New report shows black founders receive less than 3% of venture capital funding
Capital risk funding has long had a problem of diversity. With many companies at the forefront of new diversity and inclusion initiatives, many have pleaded for more resources to help black entrepreneurs and businesses secure capital funding to start and grow their brands.
Now a newly published report of Crunchbase shows that as of August 31, 2020, the founders of Black and Latinx have raised $ 2.3 billion in funding, which is only 2.6% of the total of the $ 87.3 billion in funding that has been allocated to all founders so far in 2020. Experts say the gap stems from the racial wealth gap, which makes many black people entrepreneurs to be excluded from opportunities to receive venture capital funding.
“The lack of funding from black and Latin founders is the result of historic gaps in the wealth of the community, followed by limited exposure and opportunities to secure capital,” said Marlene Orozco, senior research analyst at Stanford Latino Entrepreneurship Initiative in the report. His advice on the investment side is that “we need more capital providers and investment professionals to engage with the founders of Black and Latinx as a prudent investment strategy that should be integrated. to their core portfolio, rather than being set up as a separate, niche or impact program. . “
Unlike their white counterparts, black and Latin founders face unique challenges as underrepresented voices within the community to secure the funding needed to support the development of their businesses throughout their culture.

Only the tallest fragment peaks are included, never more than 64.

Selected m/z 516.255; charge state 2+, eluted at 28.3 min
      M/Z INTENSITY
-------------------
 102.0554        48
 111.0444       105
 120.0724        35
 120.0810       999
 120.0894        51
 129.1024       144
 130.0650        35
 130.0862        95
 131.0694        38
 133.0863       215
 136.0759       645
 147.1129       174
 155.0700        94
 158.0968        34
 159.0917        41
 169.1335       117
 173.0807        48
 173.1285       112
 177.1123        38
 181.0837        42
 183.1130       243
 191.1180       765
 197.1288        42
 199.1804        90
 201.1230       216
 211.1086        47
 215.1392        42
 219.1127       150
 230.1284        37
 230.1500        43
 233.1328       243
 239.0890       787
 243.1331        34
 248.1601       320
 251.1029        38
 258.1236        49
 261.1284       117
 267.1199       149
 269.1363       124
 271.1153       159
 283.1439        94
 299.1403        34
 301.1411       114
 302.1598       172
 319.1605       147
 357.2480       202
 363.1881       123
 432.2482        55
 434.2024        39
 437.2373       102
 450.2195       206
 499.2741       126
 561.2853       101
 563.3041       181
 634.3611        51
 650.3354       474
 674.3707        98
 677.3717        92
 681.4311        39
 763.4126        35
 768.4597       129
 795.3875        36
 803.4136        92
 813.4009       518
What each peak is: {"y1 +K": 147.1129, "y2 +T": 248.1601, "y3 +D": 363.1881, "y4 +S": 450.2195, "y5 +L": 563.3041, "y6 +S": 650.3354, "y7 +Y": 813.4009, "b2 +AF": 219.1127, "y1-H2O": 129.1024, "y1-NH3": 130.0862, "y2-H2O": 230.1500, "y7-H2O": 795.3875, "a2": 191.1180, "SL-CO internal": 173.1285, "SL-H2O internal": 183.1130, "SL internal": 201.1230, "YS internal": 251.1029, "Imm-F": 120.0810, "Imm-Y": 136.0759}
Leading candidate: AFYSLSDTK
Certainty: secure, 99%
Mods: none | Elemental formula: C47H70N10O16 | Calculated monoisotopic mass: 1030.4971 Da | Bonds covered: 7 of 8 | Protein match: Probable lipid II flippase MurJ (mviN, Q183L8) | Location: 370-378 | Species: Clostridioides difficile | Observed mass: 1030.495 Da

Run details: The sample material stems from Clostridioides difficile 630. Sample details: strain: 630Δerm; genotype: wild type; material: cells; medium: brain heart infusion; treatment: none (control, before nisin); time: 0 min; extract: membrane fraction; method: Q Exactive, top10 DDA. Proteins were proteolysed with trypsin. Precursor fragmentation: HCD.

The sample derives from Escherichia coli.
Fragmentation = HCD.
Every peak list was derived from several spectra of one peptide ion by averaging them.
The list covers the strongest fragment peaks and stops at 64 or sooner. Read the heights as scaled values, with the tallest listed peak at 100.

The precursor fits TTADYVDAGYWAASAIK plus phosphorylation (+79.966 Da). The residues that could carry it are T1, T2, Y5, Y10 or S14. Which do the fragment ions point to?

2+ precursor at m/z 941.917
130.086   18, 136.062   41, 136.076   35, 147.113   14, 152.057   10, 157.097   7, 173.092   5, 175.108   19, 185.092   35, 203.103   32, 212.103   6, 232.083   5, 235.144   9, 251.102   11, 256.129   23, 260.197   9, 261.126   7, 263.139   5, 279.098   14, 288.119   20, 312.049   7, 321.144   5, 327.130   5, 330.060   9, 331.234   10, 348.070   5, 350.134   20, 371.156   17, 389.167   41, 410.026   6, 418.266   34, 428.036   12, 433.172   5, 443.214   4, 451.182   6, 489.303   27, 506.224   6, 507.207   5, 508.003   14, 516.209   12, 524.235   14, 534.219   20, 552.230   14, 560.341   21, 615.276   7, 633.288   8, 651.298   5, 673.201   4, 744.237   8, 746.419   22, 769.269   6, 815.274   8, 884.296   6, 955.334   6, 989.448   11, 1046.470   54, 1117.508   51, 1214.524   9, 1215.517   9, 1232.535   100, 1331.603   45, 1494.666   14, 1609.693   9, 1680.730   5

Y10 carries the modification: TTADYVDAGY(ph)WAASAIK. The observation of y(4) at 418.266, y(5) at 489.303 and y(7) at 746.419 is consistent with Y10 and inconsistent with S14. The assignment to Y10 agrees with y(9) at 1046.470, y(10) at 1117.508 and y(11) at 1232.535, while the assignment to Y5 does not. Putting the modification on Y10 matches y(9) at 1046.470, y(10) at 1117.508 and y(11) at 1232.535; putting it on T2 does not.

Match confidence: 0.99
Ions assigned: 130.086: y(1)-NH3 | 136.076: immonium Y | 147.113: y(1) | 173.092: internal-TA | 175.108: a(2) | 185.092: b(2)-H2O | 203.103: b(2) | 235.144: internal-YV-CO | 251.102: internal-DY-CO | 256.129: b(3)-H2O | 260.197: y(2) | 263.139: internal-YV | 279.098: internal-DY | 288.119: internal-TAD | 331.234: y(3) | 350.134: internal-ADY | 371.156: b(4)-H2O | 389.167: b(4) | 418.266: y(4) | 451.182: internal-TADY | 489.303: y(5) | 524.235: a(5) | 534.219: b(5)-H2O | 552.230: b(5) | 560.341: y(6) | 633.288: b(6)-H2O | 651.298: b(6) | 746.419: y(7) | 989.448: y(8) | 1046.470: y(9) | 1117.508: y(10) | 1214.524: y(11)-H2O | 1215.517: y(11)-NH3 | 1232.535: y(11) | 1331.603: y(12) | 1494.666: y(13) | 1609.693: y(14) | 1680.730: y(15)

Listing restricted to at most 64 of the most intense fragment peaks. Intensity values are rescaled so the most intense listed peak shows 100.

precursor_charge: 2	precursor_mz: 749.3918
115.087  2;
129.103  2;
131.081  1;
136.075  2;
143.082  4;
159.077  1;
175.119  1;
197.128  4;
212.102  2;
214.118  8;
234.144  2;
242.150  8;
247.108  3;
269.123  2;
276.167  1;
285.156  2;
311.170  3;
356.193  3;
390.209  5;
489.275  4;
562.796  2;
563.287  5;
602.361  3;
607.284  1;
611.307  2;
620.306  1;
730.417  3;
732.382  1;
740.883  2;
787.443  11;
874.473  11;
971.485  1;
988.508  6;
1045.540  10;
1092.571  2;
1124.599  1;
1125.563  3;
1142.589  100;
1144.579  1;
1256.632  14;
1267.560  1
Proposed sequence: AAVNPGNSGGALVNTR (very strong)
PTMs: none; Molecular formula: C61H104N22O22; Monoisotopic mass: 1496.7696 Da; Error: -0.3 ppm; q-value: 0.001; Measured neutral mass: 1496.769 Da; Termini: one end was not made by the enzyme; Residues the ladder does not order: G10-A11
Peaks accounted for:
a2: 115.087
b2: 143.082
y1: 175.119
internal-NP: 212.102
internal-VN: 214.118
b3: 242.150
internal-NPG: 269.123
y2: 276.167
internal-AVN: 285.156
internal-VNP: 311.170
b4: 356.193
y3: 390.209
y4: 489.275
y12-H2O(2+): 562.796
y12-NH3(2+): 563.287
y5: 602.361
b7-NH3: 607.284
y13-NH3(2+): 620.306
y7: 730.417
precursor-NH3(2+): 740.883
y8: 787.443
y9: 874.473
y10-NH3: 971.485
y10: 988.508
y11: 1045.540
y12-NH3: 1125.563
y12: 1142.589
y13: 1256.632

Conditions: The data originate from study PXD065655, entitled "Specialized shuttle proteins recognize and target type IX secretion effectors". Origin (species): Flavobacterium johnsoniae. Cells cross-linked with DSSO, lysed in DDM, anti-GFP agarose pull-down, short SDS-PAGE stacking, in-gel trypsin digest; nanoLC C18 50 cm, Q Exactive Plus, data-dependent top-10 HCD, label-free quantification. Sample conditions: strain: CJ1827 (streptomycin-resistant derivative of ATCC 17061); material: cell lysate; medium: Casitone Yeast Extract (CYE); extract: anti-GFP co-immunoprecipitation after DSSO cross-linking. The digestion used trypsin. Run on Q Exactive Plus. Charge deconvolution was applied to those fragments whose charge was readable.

“Receiving $ 50,000, $ 100,000 – and sometimes more – from family and peers is not part of the journey of the average black founder,” serial entrepreneur James Norman said in the report. “Personal loans, credit and daily wages often serve as a substitute for easily accessible capital from their social network. “
Harlem Capital Partners co-founder Henri Pierre-Jacques said in the report that it is necessary to support these marginalized companies from the start so that they have the chance to succeed. He says that to solve their diversity problem there needs to be access to “diversity-focused seed funds – because the problem starts with pre-seed and seed – to give the diverse founders a chance to earn money.” ground. Large funds will not solve this problem in the short term, partner rotation takes too long, and the number of new team members added is too small.